A tourist enjoying the sunset at the harbor of a Mediterranean village will likely notice fishing nets spread out on the quay walls for drying. If the observer has a sense for aesthetics of structure, he or she will recognize that the beauty of the nets lies in their regularity and simplicity. Except for where they need mending, the nets consist of knots, or cross-links, connected by rope segments of uniform length, each knot connected to three or four neighbors.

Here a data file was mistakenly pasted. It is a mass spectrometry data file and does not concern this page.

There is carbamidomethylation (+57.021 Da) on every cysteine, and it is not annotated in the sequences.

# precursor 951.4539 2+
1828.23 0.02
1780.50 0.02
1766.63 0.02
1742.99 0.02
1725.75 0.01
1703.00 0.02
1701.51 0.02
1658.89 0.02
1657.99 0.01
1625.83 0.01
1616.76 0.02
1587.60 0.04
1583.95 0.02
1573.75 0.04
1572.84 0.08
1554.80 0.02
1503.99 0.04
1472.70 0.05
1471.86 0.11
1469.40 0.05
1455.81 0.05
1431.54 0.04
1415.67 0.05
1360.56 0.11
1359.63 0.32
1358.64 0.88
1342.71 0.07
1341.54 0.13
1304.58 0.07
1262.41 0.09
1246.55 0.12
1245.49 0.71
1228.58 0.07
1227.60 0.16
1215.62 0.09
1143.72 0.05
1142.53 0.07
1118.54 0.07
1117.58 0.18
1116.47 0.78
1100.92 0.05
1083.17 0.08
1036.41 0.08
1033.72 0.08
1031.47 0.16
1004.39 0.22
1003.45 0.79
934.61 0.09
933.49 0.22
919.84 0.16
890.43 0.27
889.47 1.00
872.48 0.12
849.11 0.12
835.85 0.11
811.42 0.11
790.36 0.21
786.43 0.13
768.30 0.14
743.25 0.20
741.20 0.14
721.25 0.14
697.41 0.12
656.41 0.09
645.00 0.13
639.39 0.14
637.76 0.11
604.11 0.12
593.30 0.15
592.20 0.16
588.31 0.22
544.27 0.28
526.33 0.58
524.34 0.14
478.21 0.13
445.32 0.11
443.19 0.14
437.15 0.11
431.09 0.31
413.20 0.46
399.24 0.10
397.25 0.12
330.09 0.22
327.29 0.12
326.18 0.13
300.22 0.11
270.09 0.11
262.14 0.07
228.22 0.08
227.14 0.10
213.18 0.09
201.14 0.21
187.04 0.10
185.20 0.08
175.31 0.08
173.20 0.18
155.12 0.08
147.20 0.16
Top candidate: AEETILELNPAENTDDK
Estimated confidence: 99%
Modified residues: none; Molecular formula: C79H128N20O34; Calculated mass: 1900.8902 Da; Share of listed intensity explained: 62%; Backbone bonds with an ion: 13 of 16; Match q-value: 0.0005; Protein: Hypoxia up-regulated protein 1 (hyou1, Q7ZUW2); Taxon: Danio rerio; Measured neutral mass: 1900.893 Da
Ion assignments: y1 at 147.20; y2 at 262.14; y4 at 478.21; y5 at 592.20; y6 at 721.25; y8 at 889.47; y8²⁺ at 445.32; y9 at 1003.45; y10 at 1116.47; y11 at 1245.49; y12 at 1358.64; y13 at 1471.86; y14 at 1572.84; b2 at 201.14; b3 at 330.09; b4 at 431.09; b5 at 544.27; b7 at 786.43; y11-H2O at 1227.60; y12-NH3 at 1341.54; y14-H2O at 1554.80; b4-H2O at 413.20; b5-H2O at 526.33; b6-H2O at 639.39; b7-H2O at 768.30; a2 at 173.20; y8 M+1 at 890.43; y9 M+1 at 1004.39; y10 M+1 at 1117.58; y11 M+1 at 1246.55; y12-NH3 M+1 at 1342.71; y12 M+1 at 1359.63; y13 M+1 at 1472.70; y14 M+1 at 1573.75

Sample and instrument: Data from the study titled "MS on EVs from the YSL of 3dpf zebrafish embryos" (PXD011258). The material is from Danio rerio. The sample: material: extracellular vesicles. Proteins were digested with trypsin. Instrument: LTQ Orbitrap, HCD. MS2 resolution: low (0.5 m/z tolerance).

Topologically, such a net is a two-dimensional object. Stretched out flat on the ground, its regularity—or periodicity—is apparent. Gathered up into a compact, 3D state, the periodicity is hidden and the net’s beauty is diminished. Not only that, the net transitions from a more functional state to a less functional one.

Over the past several decades, chemists have been working to realize fishing nets on the molecular scale. Much the...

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